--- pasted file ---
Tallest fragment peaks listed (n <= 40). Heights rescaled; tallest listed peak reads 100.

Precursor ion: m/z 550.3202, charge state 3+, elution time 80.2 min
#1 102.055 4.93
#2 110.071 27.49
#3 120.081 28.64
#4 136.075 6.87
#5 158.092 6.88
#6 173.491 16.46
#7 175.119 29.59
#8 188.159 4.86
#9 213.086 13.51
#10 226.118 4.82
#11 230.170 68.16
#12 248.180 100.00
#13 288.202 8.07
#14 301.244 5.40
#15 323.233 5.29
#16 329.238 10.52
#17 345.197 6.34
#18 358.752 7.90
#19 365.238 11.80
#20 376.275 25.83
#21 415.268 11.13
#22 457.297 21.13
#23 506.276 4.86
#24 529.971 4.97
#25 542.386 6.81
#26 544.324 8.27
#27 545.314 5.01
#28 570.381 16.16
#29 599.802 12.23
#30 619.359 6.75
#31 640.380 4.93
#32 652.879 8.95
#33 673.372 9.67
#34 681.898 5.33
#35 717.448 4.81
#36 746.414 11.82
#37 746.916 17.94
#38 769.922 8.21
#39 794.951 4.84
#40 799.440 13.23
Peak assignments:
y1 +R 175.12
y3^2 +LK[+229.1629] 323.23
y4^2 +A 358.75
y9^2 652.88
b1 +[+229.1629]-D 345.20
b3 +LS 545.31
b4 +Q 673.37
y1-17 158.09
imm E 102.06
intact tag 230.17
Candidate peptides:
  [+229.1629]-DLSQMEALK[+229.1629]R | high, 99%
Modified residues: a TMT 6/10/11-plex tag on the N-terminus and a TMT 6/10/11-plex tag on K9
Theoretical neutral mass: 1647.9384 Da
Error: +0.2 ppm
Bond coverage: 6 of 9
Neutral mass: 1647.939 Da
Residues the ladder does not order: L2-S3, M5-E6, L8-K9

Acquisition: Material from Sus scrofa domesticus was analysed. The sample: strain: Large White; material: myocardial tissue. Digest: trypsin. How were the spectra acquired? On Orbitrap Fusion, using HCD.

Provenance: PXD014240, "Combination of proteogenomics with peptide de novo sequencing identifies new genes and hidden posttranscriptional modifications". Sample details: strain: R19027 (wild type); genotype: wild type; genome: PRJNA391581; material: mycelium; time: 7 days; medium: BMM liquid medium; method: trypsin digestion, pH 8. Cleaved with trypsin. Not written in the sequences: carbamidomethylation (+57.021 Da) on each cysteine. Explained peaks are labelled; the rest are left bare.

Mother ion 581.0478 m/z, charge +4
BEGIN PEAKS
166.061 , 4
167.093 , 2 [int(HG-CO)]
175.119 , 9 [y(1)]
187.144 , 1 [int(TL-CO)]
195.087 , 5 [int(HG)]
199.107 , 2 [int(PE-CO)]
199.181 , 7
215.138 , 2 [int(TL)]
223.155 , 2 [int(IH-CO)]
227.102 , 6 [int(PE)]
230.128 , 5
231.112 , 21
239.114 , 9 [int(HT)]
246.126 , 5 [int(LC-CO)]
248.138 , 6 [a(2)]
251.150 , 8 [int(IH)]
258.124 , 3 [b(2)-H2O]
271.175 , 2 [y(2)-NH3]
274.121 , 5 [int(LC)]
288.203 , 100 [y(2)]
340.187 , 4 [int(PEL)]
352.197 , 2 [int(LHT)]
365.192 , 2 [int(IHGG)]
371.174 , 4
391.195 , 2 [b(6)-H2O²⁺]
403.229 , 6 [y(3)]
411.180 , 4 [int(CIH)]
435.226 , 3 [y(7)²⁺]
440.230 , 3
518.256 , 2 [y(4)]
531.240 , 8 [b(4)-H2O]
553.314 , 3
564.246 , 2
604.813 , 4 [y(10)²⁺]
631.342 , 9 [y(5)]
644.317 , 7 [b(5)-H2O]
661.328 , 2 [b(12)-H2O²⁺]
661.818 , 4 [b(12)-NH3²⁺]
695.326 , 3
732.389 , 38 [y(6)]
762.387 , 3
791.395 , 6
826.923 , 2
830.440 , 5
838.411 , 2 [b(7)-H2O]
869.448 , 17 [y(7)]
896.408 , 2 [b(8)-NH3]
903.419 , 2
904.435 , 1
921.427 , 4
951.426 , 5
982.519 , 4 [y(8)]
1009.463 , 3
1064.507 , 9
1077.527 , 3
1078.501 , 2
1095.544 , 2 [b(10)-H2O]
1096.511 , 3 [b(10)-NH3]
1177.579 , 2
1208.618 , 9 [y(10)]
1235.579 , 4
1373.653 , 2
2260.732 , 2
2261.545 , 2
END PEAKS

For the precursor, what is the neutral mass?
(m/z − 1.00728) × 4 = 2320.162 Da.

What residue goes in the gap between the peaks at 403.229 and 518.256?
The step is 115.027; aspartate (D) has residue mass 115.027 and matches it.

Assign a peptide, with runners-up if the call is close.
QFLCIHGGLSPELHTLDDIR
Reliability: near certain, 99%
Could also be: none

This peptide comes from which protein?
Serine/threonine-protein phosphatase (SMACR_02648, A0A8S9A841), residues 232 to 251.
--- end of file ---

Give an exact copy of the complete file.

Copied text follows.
Tallest fragment peaks listed (n <= 40). Heights rescaled; tallest listed peak reads 100.

Precursor ion: m/z 550.3202, charge state 3+, elution time 80.2 min
#1 102.055 4.93
#2 110.071 27.49
#3 120.081 28.64
#4 136.075 6.87
#5 158.092 6.88
#6 173.491 16.46
#7 175.119 29.59
#8 188.159 4.86
#9 213.086 13.51
#10 226.118 4.82
#11 230.170 68.16
#12 248.180 100.00
#13 288.202 8.07
#14 301.244 5.40
#15 323.233 5.29
#16 329.238 10.52
#17 345.197 6.34
#18 358.752 7.90
#19 365.238 11.80
#20 376.275 25.83
#21 415.268 11.13
#22 457.297 21.13
#23 506.276 4.86
#24 529.971 4.97
#25 542.386 6.81
#26 544.324 8.27
#27 545.314 5.01
#28 570.381 16.16
#29 599.802 12.23
#30 619.359 6.75
#31 640.380 4.93
#32 652.879 8.95
#33 673.372 9.67
#34 681.898 5.33
#35 717.448 4.81
#36 746.414 11.82
#37 746.916 17.94
#38 769.922 8.21
#39 794.951 4.84
#40 799.440 13.23
Peak assignments:
y1 +R 175.12
y3^2 +LK[+229.1629] 323.23
y4^2 +A 358.75
y9^2 652.88
b1 +[+229.1629]-D 345.20
b3 +LS 545.31
b4 +Q 673.37
y1-17 158.09
imm E 102.06
intact tag 230.17
Candidate peptides:
  [+229.1629]-DLSQMEALK[+229.1629]R | high, 99%
Modified residues: a TMT 6/10/11-plex tag on the N-terminus and a TMT 6/10/11-plex tag on K9
Theoretical neutral mass: 1647.9384 Da
Error: +0.2 ppm
Bond coverage: 6 of 9
Neutral mass: 1647.939 Da
Residues the ladder does not order: L2-S3, M5-E6, L8-K9

Acquisition: Material from Sus scrofa domesticus was analysed. The sample: strain: Large White; material: myocardial tissue. Digest: trypsin. How were the spectra acquired? On Orbitrap Fusion, using HCD.

Provenance: PXD014240, "Combination of proteogenomics with peptide de novo sequencing identifies new genes and hidden posttranscriptional modifications". Sample details: strain: R19027 (wild type); genotype: wild type; genome: PRJNA391581; material: mycelium; time: 7 days; medium: BMM liquid medium; method: trypsin digestion, pH 8. Cleaved with trypsin. Not written in the sequences: carbamidomethylation (+57.021 Da) on each cysteine. Explained peaks are labelled; the rest are left bare.

Mother ion 581.0478 m/z, charge +4
BEGIN PEAKS
166.061 , 4
167.093 , 2 [int(HG-CO)]
175.119 , 9 [y(1)]
187.144 , 1 [int(TL-CO)]
195.087 , 5 [int(HG)]
199.107 , 2 [int(PE-CO)]
199.181 , 7
215.138 , 2 [int(TL)]
223.155 , 2 [int(IH-CO)]
227.102 , 6 [int(PE)]
230.128 , 5
231.112 , 21
239.114 , 9 [int(HT)]
246.126 , 5 [int(LC-CO)]
248.138 , 6 [a(2)]
251.150 , 8 [int(IH)]
258.124 , 3 [b(2)-H2O]
271.175 , 2 [y(2)-NH3]
274.121 , 5 [int(LC)]
288.203 , 100 [y(2)]
340.187 , 4 [int(PEL)]
352.197 , 2 [int(LHT)]
365.192 , 2 [int(IHGG)]
371.174 , 4
391.195 , 2 [b(6)-H2O²⁺]
403.229 , 6 [y(3)]
411.180 , 4 [int(CIH)]
435.226 , 3 [y(7)²⁺]
440.230 , 3
518.256 , 2 [y(4)]
531.240 , 8 [b(4)-H2O]
553.314 , 3
564.246 , 2
604.813 , 4 [y(10)²⁺]
631.342 , 9 [y(5)]
644.317 , 7 [b(5)-H2O]
661.328 , 2 [b(12)-H2O²⁺]
661.818 , 4 [b(12)-NH3²⁺]
695.326 , 3
732.389 , 38 [y(6)]
762.387 , 3
791.395 , 6
826.923 , 2
830.440 , 5
838.411 , 2 [b(7)-H2O]
869.448 , 17 [y(7)]
896.408 , 2 [b(8)-NH3]
903.419 , 2
904.435 , 1
921.427 , 4
951.426 , 5
982.519 , 4 [y(8)]
1009.463 , 3
1064.507 , 9
1077.527 , 3
1078.501 , 2
1095.544 , 2 [b(10)-H2O]
1096.511 , 3 [b(10)-NH3]
1177.579 , 2
1208.618 , 9 [y(10)]
1235.579 , 4
1373.653 , 2
2260.732 , 2
2261.545 , 2
END PEAKS

For the precursor, what is the neutral mass?
(m/z − 1.00728) × 4 = 2320.162 Da.

What residue goes in the gap between the peaks at 403.229 and 518.256?
The step is 115.027; aspartate (D) has residue mass 115.027 and matches it.

Assign a peptide, with runners-up if the call is close.
QFLCIHGGLSPELHTLDDIR
Reliability: near certain, 99%
Could also be: none

This peptide comes from which protein?
Serine/threonine-protein phosphatase (SMACR_02648, A0A8S9A841), residues 232 to 251.